Volatile octopus prices and uncertainty in the squid industry


Landings of octopus declined in the two most important producing countries (Morocco and Mauritania) in 2019. At the end of the year supplies became a little tight, while prices edged upwards after a continuous decline since late 2018. In the squid sector, Brexit may impact landings and trade in 2020 and beyond.


During the first half of 2019, octopus landings in Morocco and Mauritania declined, mainly as a result of authorities being more restrictive in an effort to protect the resource. Last July, the European Union ratified a fishing agreement with Morocco that will allow a total of 138 vessels to fish within Moroccan waters. However, the agreement includes restrictions on the fishery. A similar agreement between the European Union and Mauritania is expected to be ratified soon. Supplies of octopus became tighter as Christmas approached. The Maya octopus fishery in Mexico ended on 15 December 2019, and landings dropped by 34 percent to just 25 000 tonnes compared to 2018.

The fishing season in Morocco did not start until the first week of January rather than in December as in previous years. These factors, combined with high demand before the Christmas season, put pressure on supplies, and prices increased. Both demand and consumption of octopus have grown in recent years. This is especially true for the United States of America, where octopus is now a regular item on seafood restaurant menus. This growth in demand has pushed up prices, which peaked in the summer of 2018. 


During the first nine months of 2019, Viet Nam’s exports of octopus to the United States of America skyrocketed. The export volume of Vietnamese octopus increased from 547 tonnes in 2018 to 1 246 tonnes in 2019 (+127.8 percent), while export value increased from USD 2.8 million to 6.7 million (+138.9 percent). This increased trade is seen as a result of the United States of America– China trade conflict.

The United States of America was forced to seek alternative suppliers, and this represented a golden opportunity for Viet Nam. In 2018, octopus prices reached record levels, with the largest sizes hitting EUR 17.00 – 17.50 per kg in August/September 2018. However, since then prices have dropped, and for the largest sizes they fell as low as EUR 10.00 per kg in October 2019. The price drop was partly caused by Spanish buyers holding back on purchases, as their inventories were quite high. However, in December prices went up again in line with Christmas demand in Spain.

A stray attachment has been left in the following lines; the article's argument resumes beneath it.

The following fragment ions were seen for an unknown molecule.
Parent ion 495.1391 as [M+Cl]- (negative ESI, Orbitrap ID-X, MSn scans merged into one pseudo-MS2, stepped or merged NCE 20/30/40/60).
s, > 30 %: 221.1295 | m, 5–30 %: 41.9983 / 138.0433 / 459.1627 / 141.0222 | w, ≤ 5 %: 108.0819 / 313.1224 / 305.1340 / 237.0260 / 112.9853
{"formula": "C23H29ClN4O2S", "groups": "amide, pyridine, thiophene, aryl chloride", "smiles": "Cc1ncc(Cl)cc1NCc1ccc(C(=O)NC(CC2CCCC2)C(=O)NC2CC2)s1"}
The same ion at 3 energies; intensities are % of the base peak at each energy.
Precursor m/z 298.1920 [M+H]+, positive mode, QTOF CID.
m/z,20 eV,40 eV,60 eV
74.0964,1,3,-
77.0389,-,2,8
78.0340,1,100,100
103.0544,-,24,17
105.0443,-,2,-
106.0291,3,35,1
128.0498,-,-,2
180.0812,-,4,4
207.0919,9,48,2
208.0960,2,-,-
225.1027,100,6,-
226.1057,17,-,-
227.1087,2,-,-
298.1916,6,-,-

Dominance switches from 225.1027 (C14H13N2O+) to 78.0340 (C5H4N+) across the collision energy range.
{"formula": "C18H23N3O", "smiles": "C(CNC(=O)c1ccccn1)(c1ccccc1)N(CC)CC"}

Japan’s octopus imports, which declined from 2017 to 2018, showed signs of growth during the first nine months of 2019. Total octopus imports increased from 29 572 tonnes in the first nine months of 2018 to 31 315 tonnes during the same period in 2019 (+5.9 percent). The largest suppliers were Mauritania, China and Viet Nam, each shipping between 7 700 and 6 000 tonnes to Japan. Japanese imports of frozen small octopus declined from 28 874 tonnes in 2018 to 25 617 tonnes in 2019 (-11 percent). The largest supplier by far was Viet Nam, which accounted for about 80 percent (20 551 tonnes), followed by Thailand (3 628 tonnes), and Indonesia (515 tonnes). 

Octopus imports by the Republic of Korea continued their modest decline during the first nine months of 2019, falling from 52 117 tonnes to 50 960 tonnes. The two largest suppliers were China and Viet Nam, each accounting for about 40 percent of the total.


The first Falkland Islands (Malvinas) squid season of 2019 (February to May) closed with 51 000 tonnes landed, an increase of 10 000 tonnes compared to the first season of 2018. In contrast, the second season (August to October) was a disappointment with only 24 748 tonnes landed, a 31 percent decline from the same season in 2018. The 2019 season was closed early because of low catches. Naturally, the low catches pushed prices up. California’s coastal waters are under threat.

The water is acidifying twice as fast as the rest of the oceans, and this fast acidifying is having a very negative effect on various marine animals, such as crab, lobster and squid. California’s fisheries production account for about 10 percent of the total production of the United States of America.